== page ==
Why they rejected your manuscript – and what you can do about it

2 min read
First Published: 
Aug 2008

Key Learnings contained in this article:

Journal editors reject submitted manuscripts because they are:

  • Inappropriate for their audience
  • Poorly designed studies
  • Poorly written
  • Seen to have been submitted elsewhere
  • Suspected of conflict of interest

When your manuscript is rejected, there are ways to handle the issue… principally by not taking rejection personally. There may be factors well beyond your control. For instance, the British publication, New Statesman , ran a competition whose first prize would go to the entrant who could produce a piece of writing that most closely resembled the style of acclaimed author, Graham Greene. Greene entered the competition – and came second!

A second way of handling rejection is by not attacking the editor. Editors are kindly and sensitive folk (I know it) and are just doing their job. Be ready to accept their constructive feedback. This you can do in a civilized way by addressing each suggestion for revision, by following instructions… and by being scrupulously objective.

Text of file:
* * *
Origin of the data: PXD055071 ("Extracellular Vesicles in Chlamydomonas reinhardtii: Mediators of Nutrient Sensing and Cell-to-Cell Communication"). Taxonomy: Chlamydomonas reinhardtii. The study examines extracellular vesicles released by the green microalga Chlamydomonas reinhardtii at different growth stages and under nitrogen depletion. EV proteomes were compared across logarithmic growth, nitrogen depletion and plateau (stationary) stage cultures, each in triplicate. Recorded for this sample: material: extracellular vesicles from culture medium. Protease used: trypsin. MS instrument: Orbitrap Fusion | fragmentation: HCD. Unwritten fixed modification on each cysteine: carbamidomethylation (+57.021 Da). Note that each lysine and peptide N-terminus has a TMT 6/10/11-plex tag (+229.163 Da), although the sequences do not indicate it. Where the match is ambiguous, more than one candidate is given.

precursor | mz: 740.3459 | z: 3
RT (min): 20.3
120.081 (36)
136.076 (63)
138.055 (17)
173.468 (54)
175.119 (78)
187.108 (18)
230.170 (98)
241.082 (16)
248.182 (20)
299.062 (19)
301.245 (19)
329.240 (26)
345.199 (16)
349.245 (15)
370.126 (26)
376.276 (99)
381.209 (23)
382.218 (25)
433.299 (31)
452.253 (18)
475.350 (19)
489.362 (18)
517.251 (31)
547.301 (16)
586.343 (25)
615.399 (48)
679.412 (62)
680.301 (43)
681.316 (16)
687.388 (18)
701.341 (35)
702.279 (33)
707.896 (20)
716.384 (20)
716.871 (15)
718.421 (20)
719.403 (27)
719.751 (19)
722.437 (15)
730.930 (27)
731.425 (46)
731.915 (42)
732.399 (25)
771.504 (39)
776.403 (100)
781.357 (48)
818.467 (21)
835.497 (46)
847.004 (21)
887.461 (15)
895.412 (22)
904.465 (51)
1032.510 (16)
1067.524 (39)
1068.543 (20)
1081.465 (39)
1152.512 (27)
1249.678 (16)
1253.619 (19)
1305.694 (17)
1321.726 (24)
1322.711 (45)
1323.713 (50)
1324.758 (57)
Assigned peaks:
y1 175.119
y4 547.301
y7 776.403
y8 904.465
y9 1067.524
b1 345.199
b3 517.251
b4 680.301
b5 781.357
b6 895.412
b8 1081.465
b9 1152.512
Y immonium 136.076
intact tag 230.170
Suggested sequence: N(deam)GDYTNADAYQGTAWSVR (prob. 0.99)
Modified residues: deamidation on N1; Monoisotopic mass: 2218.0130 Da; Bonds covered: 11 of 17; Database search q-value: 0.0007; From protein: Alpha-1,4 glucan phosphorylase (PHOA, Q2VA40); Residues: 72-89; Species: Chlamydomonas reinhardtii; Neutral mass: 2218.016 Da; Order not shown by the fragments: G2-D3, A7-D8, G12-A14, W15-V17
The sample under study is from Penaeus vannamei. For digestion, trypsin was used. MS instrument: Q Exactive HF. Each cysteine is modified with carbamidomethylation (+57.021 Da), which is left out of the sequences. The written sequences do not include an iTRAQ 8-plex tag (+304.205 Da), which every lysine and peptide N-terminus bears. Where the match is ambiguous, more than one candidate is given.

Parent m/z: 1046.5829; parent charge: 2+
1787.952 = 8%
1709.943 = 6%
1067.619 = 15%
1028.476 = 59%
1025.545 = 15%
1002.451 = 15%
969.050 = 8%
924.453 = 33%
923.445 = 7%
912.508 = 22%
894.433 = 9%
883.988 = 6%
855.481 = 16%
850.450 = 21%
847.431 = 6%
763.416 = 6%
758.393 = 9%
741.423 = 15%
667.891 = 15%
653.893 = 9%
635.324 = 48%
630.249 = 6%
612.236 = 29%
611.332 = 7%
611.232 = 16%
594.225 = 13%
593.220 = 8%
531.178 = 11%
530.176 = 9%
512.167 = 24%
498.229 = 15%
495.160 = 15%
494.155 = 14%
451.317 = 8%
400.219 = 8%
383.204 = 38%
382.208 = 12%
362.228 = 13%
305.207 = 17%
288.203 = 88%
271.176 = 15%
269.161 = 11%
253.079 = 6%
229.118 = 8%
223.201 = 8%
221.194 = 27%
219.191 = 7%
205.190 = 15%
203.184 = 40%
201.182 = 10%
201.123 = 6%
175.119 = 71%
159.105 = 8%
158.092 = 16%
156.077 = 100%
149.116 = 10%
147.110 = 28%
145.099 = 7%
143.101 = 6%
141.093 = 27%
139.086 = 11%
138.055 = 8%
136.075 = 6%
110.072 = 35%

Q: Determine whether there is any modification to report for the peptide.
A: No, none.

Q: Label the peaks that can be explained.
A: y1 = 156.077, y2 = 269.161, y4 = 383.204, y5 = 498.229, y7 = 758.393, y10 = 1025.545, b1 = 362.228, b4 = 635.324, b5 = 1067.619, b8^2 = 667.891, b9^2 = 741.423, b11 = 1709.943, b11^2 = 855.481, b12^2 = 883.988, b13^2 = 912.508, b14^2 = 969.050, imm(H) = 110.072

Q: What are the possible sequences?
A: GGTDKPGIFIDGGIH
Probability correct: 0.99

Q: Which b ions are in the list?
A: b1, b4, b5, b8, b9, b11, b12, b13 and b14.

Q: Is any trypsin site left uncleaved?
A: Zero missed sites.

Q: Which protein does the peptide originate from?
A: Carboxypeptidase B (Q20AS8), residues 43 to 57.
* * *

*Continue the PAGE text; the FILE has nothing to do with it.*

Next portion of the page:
As Dr. Edward Huth puts it in his excellent ‘How to write and publish papers in the medical sciences:’ Rejection may be fully justified from the editor’s point of view. Keep in mind how authors are competing for limited space in journals.”

But Huth, a former editor of Annals of Internal Medicine does offer a Plan B of sorts for the rejectee: Send the manuscript somewhere else. “The paper may be readily accepted by a journal of lesser reputation,” he suggests. “But before you send the paper to a new journal,” he advises, “do what you can to improve the odds that it will be accepted.” That means giving careful consideration to the reasons why the first journal gave you the thumbs down.

Don’t let rejection get you down. There are scores of examples of ultimately hugely successful works that were turned down multiple times. And remember the five Ps of effective writing: Passion, Patience, Perseverance, Pachydermia, and Parsimony. More on these in future issues of HOC .

This is one topic in David Woods’s talk ‘Getting Published’ which includes segments on overcoming writer’s block; a handy checklist for writers of nonfiction; the classical article format; how to produce editorials, reviews, and abstracts; plagiarism, conflicts of interest; copyright – and those five Ps of effective writing.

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